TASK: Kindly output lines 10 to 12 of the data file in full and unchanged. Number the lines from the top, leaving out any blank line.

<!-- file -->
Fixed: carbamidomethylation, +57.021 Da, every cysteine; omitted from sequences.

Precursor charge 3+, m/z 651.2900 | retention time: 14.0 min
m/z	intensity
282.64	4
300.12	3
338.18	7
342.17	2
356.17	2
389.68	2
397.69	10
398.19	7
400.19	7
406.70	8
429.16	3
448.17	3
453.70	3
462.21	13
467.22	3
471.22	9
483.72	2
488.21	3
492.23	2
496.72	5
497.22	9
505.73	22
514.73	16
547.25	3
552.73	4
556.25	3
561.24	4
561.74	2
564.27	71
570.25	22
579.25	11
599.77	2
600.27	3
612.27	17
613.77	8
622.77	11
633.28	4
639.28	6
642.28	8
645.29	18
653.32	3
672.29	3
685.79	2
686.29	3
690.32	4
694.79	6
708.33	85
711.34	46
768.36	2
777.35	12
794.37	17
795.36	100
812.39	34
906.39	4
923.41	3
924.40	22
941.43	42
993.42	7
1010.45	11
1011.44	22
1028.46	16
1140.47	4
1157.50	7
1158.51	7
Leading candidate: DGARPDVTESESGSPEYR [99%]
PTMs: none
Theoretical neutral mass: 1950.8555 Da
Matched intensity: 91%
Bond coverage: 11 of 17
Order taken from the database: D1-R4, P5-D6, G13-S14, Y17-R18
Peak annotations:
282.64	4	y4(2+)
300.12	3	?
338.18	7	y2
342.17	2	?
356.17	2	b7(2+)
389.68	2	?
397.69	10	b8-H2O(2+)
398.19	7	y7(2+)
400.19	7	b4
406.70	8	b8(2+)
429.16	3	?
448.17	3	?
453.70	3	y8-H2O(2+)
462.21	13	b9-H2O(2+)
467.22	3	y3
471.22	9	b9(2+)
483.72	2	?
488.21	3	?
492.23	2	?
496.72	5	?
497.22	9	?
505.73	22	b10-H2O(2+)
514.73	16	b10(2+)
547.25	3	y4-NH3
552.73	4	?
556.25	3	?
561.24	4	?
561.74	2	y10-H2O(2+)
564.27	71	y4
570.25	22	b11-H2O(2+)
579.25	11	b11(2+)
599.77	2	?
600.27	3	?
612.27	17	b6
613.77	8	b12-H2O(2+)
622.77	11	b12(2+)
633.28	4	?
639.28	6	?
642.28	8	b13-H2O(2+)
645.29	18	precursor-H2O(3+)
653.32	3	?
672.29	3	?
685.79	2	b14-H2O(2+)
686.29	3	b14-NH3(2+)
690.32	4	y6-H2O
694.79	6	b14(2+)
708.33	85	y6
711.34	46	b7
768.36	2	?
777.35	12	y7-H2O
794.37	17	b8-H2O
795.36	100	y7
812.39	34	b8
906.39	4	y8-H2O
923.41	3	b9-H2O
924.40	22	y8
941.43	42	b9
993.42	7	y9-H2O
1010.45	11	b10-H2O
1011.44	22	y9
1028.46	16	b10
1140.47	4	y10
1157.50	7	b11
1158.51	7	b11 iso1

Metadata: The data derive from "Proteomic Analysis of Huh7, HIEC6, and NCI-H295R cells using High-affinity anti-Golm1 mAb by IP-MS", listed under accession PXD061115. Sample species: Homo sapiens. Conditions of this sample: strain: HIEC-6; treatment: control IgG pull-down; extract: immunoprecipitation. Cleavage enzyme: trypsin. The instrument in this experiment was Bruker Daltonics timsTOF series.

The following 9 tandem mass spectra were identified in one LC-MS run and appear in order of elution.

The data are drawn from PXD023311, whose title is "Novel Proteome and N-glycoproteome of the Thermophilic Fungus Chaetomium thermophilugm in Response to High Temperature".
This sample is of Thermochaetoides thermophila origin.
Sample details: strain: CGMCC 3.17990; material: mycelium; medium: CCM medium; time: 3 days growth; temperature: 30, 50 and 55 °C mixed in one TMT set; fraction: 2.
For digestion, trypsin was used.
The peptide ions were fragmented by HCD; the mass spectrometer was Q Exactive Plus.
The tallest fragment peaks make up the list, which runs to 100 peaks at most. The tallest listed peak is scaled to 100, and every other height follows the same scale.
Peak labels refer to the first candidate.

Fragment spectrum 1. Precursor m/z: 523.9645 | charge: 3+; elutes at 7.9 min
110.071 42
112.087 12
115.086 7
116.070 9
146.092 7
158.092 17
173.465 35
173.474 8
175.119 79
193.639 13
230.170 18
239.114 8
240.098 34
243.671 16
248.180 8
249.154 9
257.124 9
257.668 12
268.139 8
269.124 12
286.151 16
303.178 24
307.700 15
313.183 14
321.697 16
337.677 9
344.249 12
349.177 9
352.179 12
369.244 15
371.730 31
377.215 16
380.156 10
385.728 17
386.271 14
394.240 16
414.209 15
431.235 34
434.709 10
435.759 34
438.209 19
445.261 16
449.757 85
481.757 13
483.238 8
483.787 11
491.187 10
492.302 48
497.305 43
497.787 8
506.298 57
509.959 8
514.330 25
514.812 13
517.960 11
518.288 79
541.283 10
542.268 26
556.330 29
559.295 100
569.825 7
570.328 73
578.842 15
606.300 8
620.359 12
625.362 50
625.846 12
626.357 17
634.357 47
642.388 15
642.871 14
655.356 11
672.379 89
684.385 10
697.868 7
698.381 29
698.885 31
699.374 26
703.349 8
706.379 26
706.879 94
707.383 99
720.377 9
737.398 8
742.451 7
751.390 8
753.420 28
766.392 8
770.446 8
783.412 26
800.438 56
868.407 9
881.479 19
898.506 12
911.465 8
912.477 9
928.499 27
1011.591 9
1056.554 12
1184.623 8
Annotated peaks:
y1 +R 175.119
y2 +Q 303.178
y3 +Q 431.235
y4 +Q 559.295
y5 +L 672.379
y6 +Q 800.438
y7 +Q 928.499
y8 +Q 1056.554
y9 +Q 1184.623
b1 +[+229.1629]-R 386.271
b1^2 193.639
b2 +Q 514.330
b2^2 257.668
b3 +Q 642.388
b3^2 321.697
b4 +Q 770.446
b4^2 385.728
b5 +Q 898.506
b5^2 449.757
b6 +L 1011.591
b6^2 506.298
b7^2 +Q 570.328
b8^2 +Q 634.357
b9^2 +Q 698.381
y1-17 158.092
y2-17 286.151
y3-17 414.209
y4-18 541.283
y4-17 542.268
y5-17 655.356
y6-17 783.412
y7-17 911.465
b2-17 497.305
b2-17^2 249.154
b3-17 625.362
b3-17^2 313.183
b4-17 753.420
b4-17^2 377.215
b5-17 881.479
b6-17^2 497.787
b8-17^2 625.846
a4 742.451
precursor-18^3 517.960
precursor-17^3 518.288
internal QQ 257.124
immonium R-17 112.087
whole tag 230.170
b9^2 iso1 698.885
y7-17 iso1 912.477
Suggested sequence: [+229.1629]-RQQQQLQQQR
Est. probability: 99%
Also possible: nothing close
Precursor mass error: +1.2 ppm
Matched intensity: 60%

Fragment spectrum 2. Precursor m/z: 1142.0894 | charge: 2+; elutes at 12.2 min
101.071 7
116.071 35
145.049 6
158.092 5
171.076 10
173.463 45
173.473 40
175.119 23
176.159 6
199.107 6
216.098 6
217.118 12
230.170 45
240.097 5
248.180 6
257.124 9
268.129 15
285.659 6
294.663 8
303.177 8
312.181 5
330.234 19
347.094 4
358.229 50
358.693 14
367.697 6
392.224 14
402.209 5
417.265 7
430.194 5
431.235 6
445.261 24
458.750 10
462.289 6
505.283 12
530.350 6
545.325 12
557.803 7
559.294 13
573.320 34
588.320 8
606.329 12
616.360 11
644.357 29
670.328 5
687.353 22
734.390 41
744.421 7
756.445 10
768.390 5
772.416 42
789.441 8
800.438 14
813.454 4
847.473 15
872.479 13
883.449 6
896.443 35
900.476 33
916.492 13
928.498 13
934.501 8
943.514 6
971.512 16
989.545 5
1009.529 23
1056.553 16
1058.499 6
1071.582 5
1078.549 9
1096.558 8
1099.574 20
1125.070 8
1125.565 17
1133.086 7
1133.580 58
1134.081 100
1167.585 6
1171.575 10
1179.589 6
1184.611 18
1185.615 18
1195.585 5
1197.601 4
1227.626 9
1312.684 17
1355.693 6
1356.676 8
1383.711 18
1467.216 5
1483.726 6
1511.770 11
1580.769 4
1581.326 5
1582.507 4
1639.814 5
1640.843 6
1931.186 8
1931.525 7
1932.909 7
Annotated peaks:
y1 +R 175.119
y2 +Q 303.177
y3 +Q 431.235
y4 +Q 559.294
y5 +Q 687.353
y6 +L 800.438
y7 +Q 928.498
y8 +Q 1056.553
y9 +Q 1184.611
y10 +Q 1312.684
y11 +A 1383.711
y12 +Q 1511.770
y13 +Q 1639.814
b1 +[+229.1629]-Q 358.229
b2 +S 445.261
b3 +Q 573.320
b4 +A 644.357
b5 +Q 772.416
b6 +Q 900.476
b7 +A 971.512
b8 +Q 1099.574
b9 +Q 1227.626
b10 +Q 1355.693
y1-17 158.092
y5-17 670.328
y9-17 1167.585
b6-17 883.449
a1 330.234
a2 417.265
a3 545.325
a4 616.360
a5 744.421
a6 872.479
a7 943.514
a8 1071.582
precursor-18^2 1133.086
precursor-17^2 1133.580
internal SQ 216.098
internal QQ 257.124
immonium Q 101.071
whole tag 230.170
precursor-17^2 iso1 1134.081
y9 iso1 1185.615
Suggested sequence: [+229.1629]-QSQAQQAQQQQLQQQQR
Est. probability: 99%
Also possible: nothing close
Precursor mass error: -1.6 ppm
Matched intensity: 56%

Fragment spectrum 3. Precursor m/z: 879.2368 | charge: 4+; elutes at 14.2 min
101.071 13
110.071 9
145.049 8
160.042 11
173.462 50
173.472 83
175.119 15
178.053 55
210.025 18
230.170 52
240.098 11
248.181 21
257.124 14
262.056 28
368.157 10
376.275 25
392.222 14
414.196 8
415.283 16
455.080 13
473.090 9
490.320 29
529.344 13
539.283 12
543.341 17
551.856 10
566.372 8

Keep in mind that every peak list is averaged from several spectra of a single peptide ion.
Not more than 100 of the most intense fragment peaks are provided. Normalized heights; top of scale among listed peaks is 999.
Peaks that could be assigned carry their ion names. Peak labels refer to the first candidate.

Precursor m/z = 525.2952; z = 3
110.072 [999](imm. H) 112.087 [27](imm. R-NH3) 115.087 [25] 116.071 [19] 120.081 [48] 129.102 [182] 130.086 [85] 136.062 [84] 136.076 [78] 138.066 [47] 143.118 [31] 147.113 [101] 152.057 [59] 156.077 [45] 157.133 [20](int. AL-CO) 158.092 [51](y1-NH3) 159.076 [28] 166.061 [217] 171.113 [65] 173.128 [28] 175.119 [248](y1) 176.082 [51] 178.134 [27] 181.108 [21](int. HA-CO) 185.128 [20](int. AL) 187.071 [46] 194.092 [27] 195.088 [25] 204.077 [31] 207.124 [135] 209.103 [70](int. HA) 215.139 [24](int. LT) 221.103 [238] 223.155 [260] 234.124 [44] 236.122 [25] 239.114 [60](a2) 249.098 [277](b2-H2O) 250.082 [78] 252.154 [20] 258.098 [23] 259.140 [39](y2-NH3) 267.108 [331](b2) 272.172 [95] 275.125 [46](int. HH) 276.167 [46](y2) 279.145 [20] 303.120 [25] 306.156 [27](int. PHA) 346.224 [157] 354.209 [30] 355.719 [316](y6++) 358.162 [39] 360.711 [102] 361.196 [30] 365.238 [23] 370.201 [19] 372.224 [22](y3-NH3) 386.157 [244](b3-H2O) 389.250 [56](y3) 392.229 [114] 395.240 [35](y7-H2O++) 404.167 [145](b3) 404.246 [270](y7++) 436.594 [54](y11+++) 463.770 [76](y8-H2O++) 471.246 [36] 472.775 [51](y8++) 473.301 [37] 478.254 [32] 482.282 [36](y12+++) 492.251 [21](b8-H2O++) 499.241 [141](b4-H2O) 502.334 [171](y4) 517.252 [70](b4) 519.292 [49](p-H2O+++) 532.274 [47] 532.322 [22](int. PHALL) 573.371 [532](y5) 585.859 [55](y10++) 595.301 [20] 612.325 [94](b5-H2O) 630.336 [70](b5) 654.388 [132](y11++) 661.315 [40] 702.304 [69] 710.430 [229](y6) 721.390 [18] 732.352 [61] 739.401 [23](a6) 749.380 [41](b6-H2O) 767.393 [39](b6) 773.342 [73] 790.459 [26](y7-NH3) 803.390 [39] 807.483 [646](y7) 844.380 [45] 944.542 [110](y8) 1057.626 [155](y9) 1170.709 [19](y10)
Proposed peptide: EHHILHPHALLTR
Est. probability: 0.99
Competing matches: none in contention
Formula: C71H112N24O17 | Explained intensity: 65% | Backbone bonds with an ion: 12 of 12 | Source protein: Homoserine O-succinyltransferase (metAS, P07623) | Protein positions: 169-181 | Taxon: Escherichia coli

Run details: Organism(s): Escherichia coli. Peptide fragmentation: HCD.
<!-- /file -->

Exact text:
397.69	10
398.19	7
400.19	7